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Most hunters and anglers remember their first deer, goose or big fish, but it’s the little things that happen in pursuit of game and fish that also help keep people interested in the long term.

Think about it. I'd bet most readers would have a favorite story to share about getting stuck on the way to a hunting spot, some strange animal showing up in an unexpected area, or something else that has little to do with fish or game, like the time I was deer hunting with my dad and we found a weather balloon, or when I caught a 40-inch pike on a fishing setup so primitive that Tom Sawyer wouldn't have used it.

My coworker Greg Gullickson, the Game and Fish Department’s outreach biologist for the Minot area, and I were discussing this after he returned from a recent conference relating to recruitment and retention of hunters. While we both remembered our first deer, so many other memories beyond those initial "firsts" are woven into the time people spend outdoors, and are a big part of why they keep coming back.

2 young girls fishingMany programs designed to develop interest among young hunters and anglers are more or less directed at “firsts.” Things like specific youth hunts or special licenses for waterfowl, pheasants, deer or turkey create outdoors opportunities for those firsts to happen. These opportunities are complemented by other Game and Fish Department efforts such as hunter education courses, National Archery in the Schools and kids’ fishing programs, plus youth outdoor activities put on by local wildlife clubs and other groups.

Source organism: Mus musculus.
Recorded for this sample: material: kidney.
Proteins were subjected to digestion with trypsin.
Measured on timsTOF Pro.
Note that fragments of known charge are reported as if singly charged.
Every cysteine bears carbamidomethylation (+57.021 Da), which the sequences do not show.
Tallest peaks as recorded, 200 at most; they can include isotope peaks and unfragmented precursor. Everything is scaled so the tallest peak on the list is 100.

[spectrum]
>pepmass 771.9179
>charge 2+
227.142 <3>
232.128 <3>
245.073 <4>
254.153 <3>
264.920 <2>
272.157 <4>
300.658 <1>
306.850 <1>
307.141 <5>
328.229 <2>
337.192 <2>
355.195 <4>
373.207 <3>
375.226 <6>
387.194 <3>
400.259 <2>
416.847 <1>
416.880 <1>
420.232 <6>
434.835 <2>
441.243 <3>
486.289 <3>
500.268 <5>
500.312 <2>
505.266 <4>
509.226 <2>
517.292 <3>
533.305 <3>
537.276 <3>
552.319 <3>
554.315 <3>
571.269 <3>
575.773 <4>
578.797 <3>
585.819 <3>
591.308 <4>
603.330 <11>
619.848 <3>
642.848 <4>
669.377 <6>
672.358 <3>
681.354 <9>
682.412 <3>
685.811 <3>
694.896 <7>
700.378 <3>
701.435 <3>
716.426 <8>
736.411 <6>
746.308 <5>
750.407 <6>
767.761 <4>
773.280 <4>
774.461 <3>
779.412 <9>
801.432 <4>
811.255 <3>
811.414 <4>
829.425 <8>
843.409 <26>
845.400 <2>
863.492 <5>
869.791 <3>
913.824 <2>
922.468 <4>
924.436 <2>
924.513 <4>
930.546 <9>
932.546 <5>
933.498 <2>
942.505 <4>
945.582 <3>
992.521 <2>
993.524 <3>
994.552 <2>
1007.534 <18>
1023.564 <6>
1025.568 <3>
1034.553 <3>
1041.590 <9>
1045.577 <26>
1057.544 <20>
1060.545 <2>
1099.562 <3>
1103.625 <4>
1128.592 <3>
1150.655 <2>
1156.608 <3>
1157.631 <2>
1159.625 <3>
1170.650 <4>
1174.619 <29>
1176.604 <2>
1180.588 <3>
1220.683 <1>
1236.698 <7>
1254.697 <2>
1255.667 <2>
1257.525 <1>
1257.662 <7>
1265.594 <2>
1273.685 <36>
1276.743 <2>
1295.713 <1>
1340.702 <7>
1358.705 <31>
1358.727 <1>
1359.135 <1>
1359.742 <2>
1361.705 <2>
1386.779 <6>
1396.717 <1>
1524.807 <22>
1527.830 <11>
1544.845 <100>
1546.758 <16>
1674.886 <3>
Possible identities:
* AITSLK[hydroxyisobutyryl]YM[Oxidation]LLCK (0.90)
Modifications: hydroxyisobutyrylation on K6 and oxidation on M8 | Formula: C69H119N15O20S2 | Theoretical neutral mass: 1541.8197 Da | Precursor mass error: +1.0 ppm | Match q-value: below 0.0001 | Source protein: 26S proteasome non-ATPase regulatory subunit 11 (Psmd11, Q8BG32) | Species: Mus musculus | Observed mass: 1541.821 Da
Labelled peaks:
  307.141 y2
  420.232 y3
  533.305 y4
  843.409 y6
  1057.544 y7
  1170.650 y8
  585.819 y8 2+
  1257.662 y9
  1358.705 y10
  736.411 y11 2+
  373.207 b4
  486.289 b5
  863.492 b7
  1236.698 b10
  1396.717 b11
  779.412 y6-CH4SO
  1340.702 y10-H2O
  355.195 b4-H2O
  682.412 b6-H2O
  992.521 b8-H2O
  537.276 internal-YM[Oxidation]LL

The bottom line is, the more times a kid, or an adult, heads outdoors, the greater the chance one of those random events that go in the memory bank might occur. These intangibles are difficult to explain, because they are totally unpredictable and they can happen to anyone, young or old, who walks out the door in the morning and gives luck a chance to happen on a lake or in a field.

With that in mind, on the first weekend of deer season in 2009, I went … fishing. After working on deer, deer and more deer-related issues for a couple of days before that, a balmy, 55-degree Saturday provided a perfect setting for my first ever opening weekend of deer season fishing excursion. Never in my 38 years had I wet a line on the opening weekend, so I decided to make a memory.

And you know what? I did. And I learned something in the process. I learned that you can’t buy nightcrawlers and leeches just anywhere in early November because they are out of season. I also learned that people wearing blaze orange while they are buying bait get asked a lot of questions.
Eventually I planted myself along the banks of the river, wearing my blaze orange so any nearby deer hunter could see where I was sitting. I didn't get so much as a nibble, probably because I had to use smelt instead of the preferred crawlers or leeches.

While my fishing success that day was forgettable, I will always remember that warm November sun on my face while I was fishing instead of deer hunting. I never thought twice about my choice to fish instead of hunt deer. I was just fortunate to have options.

Our challenge in 2010, by ourselves and with friends, relatives and children, is to head out the door as much as possible, and give new memories a chance to happen.

Doug Leier is a biologist with the Game and Fish Department. He can be reached by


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